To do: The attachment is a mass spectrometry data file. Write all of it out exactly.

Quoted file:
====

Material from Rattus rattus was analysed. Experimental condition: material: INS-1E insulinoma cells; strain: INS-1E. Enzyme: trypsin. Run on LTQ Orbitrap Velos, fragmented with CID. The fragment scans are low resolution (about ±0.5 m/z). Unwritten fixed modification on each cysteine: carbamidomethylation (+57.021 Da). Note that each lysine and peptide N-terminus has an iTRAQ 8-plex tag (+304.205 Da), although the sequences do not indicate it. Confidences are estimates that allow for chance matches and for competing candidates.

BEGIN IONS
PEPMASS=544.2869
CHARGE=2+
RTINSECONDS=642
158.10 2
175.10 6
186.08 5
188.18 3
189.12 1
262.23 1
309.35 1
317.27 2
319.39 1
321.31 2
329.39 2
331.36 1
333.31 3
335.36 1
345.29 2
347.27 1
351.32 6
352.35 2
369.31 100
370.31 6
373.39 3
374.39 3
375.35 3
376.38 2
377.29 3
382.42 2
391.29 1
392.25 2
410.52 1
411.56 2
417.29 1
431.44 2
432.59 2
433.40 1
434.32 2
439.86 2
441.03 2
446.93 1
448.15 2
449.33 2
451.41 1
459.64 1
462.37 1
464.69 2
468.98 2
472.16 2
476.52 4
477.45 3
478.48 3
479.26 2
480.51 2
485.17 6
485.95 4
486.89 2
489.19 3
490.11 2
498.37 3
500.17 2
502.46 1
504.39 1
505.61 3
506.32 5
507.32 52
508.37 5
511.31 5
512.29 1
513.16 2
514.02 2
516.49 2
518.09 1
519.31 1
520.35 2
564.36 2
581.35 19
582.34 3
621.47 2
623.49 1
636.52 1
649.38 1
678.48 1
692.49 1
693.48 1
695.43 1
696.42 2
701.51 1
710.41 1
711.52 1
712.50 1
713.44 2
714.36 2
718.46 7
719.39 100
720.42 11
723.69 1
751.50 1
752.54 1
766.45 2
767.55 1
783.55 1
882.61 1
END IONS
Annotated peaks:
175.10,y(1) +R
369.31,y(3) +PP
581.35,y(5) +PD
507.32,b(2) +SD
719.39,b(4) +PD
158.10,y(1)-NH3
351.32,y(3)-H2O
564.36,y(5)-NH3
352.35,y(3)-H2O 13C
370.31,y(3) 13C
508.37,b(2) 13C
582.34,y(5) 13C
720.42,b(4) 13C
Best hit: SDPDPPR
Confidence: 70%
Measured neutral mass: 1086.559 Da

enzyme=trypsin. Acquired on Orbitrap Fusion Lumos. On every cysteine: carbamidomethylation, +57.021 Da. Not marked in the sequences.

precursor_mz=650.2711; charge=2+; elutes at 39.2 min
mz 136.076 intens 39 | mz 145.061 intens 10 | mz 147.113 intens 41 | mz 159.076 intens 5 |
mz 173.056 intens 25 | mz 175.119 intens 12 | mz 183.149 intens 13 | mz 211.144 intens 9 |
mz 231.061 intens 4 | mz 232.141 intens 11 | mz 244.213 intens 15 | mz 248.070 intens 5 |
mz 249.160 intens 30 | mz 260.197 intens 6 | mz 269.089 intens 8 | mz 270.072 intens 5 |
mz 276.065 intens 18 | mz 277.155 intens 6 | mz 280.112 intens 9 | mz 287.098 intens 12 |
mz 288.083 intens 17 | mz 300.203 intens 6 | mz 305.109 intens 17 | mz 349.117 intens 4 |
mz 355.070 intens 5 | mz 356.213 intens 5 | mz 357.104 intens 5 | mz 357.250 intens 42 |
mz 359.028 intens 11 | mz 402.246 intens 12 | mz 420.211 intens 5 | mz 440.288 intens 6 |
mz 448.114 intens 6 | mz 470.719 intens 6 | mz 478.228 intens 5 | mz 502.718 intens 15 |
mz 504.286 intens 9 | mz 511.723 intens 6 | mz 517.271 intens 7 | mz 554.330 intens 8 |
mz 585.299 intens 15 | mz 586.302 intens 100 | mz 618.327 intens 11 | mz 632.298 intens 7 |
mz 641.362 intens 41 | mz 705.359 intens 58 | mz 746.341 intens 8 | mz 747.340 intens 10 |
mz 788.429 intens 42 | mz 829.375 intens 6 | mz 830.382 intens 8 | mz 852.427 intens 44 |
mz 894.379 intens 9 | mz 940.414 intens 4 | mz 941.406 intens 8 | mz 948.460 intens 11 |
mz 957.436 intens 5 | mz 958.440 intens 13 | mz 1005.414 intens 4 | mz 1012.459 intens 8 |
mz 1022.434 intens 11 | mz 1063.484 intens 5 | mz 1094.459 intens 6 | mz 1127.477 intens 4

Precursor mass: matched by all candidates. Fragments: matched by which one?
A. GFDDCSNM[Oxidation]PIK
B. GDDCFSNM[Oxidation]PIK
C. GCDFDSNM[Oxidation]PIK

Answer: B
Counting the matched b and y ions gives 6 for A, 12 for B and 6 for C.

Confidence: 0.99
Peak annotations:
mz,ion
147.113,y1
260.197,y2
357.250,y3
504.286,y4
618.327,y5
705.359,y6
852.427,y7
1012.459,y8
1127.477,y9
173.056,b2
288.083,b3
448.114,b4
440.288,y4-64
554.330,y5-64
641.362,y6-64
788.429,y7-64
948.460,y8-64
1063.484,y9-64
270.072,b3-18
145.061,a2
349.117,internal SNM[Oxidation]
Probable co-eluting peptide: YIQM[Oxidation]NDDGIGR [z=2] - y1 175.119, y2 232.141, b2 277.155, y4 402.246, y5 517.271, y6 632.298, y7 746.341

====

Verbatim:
Material from Rattus rattus was analysed. Experimental condition: material: INS-1E insulinoma cells; strain: INS-1E. Enzyme: trypsin. Run on LTQ Orbitrap Velos, fragmented with CID. The fragment scans are low resolution (about ±0.5 m/z). Unwritten fixed modification on each cysteine: carbamidomethylation (+57.021 Da). Note that each lysine and peptide N-terminus has an iTRAQ 8-plex tag (+304.205 Da), although the sequences do not indicate it. Confidences are estimates that allow for chance matches and for competing candidates.

BEGIN IONS
PEPMASS=544.2869
CHARGE=2+
RTINSECONDS=642
158.10 2
175.10 6
186.08 5
188.18 3
189.12 1
262.23 1
309.35 1
317.27 2
319.39 1
321.31 2
329.39 2
331.36 1
333.31 3
335.36 1
345.29 2
347.27 1
351.32 6
352.35 2
369.31 100
370.31 6
373.39 3
374.39 3
375.35 3
376.38 2
377.29 3
382.42 2
391.29 1
392.25 2
410.52 1
411.56 2
417.29 1
431.44 2
432.59 2
433.40 1
434.32 2
439.86 2
441.03 2
446.93 1
448.15 2
449.33 2
451.41 1
459.64 1
462.37 1
464.69 2
468.98 2
472.16 2
476.52 4
477.45 3
478.48 3
479.26 2
480.51 2
485.17 6
485.95 4
486.89 2
489.19 3
490.11 2
498.37 3
500.17 2
502.46 1
504.39 1
505.61 3
506.32 5
507.32 52
508.37 5
511.31 5
512.29 1
513.16 2
514.02 2
516.49 2
518.09 1
519.31 1
520.35 2
564.36 2
581.35 19
582.34 3
621.47 2
623.49 1
636.52 1
649.38 1
678.48 1
692.49 1
693.48 1
695.43 1
696.42 2
701.51 1
710.41 1
711.52 1
712.50 1
713.44 2
714.36 2
718.46 7
719.39 100
720.42 11
723.69 1
751.50 1
752.54 1
766.45 2
767.55 1
783.55 1
882.61 1
END IONS
Annotated peaks:
175.10,y(1) +R
369.31,y(3) +PP
581.35,y(5) +PD
507.32,b(2) +SD
719.39,b(4) +PD
158.10,y(1)-NH3
351.32,y(3)-H2O
564.36,y(5)-NH3
352.35,y(3)-H2O 13C
370.31,y(3) 13C
508.37,b(2) 13C
582.34,y(5) 13C
720.42,b(4) 13C
Best hit: SDPDPPR
Confidence: 70%
Measured neutral mass: 1086.559 Da

enzyme=trypsin. Acquired on Orbitrap Fusion Lumos. On every cysteine: carbamidomethylation, +57.021 Da. Not marked in the sequences.

precursor_mz=650.2711; charge=2+; elutes at 39.2 min
mz 136.076 intens 39 | mz 145.061 intens 10 | mz 147.113 intens 41 | mz 159.076 intens 5 |
mz 173.056 intens 25 | mz 175.119 intens 12 | mz 183.149 intens 13 | mz 211.144 intens 9 |
mz 231.061 intens 4 | mz 232.141 intens 11 | mz 244.213 intens 15 | mz 248.070 intens 5 |
mz 249.160 intens 30 | mz 260.197 intens 6 | mz 269.089 intens 8 | mz 270.072 intens 5 |
mz 276.065 intens 18 | mz 277.155 intens 6 | mz 280.112 intens 9 | mz 287.098 intens 12 |
mz 288.083 intens 17 | mz 300.203 intens 6 | mz 305.109 intens 17 | mz 349.117 intens 4 |
mz 355.070 intens 5 | mz 356.213 intens 5 | mz 357.104 intens 5 | mz 357.250 intens 42 |
mz 359.028 intens 11 | mz 402.246 intens 12 | mz 420.211 intens 5 | mz 440.288 intens 6 |
mz 448.114 intens 6 | mz 470.719 intens 6 | mz 478.228 intens 5 | mz 502.718 intens 15 |
mz 504.286 intens 9 | mz 511.723 intens 6 | mz 517.271 intens 7 | mz 554.330 intens 8 |
mz 585.299 intens 15 | mz 586.302 intens 100 | mz 618.327 intens 11 | mz 632.298 intens 7 |
mz 641.362 intens 41 | mz 705.359 intens 58 | mz 746.341 intens 8 | mz 747.340 intens 10 |
mz 788.429 intens 42 | mz 829.375 intens 6 | mz 830.382 intens 8 | mz 852.427 intens 44 |
mz 894.379 intens 9 | mz 940.414 intens 4 | mz 941.406 intens 8 | mz 948.460 intens 11 |
mz 957.436 intens 5 | mz 958.440 intens 13 | mz 1005.414 intens 4 | mz 1012.459 intens 8 |
mz 1022.434 intens 11 | mz 1063.484 intens 5 | mz 1094.459 intens 6 | mz 1127.477 intens 4

Precursor mass: matched by all candidates. Fragments: matched by which one?
A. GFDDCSNM[Oxidation]PIK
B. GDDCFSNM[Oxidation]PIK
C. GCDFDSNM[Oxidation]PIK

Answer: B
Counting the matched b and y ions gives 6 for A, 12 for B and 6 for C.

Confidence: 0.99
Peak annotations:
mz,ion
147.113,y1
260.197,y2
357.250,y3
504.286,y4
618.327,y5
705.359,y6
852.427,y7
1012.459,y8
1127.477,y9
173.056,b2
288.083,b3
448.114,b4
440.288,y4-64
554.330,y5-64
641.362,y6-64
788.429,y7-64
948.460,y8-64
1063.484,y9-64
270.072,b3-18
145.061,a2
349.117,internal SNM[Oxidation]
Probable co-eluting peptide: YIQM[Oxidation]NDDGIGR [z=2] - y1 175.119, y2 232.141, b2 277.155, y4 402.246, y5 517.271, y6 632.298, y7 746.341